senting an active kinase domain for phosphorylation of a specific substrate. An alternative model proposes that instead of a single multicomponent complex unifying all the regulatory factors, several forms of receptor-complex exist each containing a lesser number of the regulatory proteins.10 Transduction of the growth stimulus from the receptor complex to the cytoplasmic second messengers is absolutely dependant on a functional kinase domain. Kinase inactivation blocks the production of downstream signalling components—for example inositol phosphate formation, intracellular calcium release and expression of the early immediate genes c-myc and c-fos. Tyrosine phosphorylation of target proteins located at the cell membrane and cytoplasm initiates a number of post-receptor signal transduction cascades. Several proteins are known to be phosphorylated following kinase action and are believed to be downstream elements of the signal transduction pathways (Fig. 1). Substrates include phospholipase Cy (PLC), 11 GTPase activating protein (GAP),12 p81 a phosphatidylinositol 3-kinase (PI-3 kinase),13 and the c-raf protooncogene product.14 Phosphorylation of PLCy results in the generation of inositol 1,4,5-triphosphate (IP3) and 1,2 diacylglycerol (DAG). In turn DAG and IP3induced calcium release collectively stimulate protein kinase C (PKC), a serine-threonine kinase. Following PKC activation the next in line signalling elements are unknown. Signal limitation following ras activation may be dependent on phosphorylation of tyrosine residues on the GTPase activating protein (GAP).12 Recently an interaction between membrane tyrosine kinases and cytoplasmic src tyrosine kinases has been demonstrated.10 PDGF receptor activation is followed by phosphorylation of src family members (pp60src, p59fyn, p62yes) and an increase in src kinase activity. Whether this represents src autophosphorylatdon or phosphorylation by the PDGF receptor remains unresolved. Activation is paralleled by transient complex formation between the PDGF receptor, p81 and the src tyrosine kinase suggesting a linkage between receptor activation, inositol phosphate metabolism and intracellular tyrosine kinase action. Additional signal transduction elements may be involved, preceding 'early immediate gene' induction and DNA synthesis, however these remain unknown. Transfer of a growth signal following membrane receptor activation involves the stimulation of one or more pathways. It is also clear that the requirements for signal transduction are not rigid and variations in the second messenger response exist depending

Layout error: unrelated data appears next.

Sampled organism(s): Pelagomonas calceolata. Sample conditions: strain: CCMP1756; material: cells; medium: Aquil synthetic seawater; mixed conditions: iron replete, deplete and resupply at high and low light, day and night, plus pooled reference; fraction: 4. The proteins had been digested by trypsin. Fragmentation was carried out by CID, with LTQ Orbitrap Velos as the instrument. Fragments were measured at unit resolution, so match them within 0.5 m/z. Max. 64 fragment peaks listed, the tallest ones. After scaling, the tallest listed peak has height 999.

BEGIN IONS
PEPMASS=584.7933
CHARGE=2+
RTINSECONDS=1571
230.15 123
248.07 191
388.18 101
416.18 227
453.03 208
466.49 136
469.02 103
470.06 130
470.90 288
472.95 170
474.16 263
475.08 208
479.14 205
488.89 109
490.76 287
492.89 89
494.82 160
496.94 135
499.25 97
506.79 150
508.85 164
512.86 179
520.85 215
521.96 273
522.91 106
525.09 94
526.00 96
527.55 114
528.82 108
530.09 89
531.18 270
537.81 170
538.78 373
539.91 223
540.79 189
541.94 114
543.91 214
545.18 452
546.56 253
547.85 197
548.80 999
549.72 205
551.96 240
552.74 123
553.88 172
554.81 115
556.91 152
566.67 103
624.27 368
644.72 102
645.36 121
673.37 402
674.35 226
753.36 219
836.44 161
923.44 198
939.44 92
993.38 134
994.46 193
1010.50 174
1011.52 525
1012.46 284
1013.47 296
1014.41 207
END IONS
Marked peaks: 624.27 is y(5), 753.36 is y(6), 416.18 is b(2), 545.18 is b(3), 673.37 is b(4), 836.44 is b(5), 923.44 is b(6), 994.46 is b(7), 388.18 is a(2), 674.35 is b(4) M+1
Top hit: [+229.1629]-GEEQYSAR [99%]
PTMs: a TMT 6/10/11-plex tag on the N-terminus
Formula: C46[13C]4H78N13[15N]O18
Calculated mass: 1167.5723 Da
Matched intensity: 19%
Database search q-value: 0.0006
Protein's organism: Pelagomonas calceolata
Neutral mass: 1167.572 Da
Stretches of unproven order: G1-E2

on the particular ligand-receptor complex and the specific cell type. For example following PDGF stimulation of NIH 3T3 cells transfected with bovine PLC y , calcium release does not appear to be dependant on PLCT-induced IP3 production. The absence of correlation between PI production and calcium release may be due to desensitization of the IP3 receptor, the extrusion of intracellular calcium or the internal sequestration of IP3. 9 In addition other inositol phosphate metabolites may play a more direct role in calcium release. In this setting the phosphidylinositol pathway may not be essential for the mitogenic response. PROTEIN TYROSINE PHOSPHATASES Substrate tyrosine phosphorylation may also depend on the action of protein tyrosine phosphatases (PTPases). At present the role of this family of enzymes in both signal transduction and malignant transformation is unclear. Possible actions include direct activation of signalling pathways or the limitation of signal propagation by protein tyrosine kinases.15 Four members of the PTPase family are recognized; PTPase IB, T-cell PTPase, CD45, and leukocyte common antigen related protein (LAR). Structural considerations suggest PTPase IB and T-cell PTPase are cytoplasmic although an extended C-terminus on T-cell PTPase may allow localization to specific intracellular compartments. Some gross comparisons exist between CD45, LAR and membrane tyrosine kinases (O- and N-glycosylated extracellular domains, hydrophobic transmembrane segment, and a cytoplasmic catalytic domain) suggesting that the PTPases are transmembrane molecules with possible ligand binding properties. A ligand binding capacity raises other possibilities given our present knowledge of PTPase expression. Several isoforms of CD45 exist resulting from the differential expression of sequences encoding the putative extracellular 'receptor' domains, thus cell specific expression of different isoforms may tailor PTPase activity to specific ligands. Moreover some cells express several isoforms creating the possibility of changes in ligand specificity at different points in a cell's lifespan.15 Clarification of PTPase action will require the identification of both substrate and ligand. Putative substrates include the cytoskeletal protein fodrin and the lymphocyte cell surface antigens CD3 and CD4. The interaction of CD45 with CD3 and CD4 suggests a variable role in signal transduction. Crosslinking of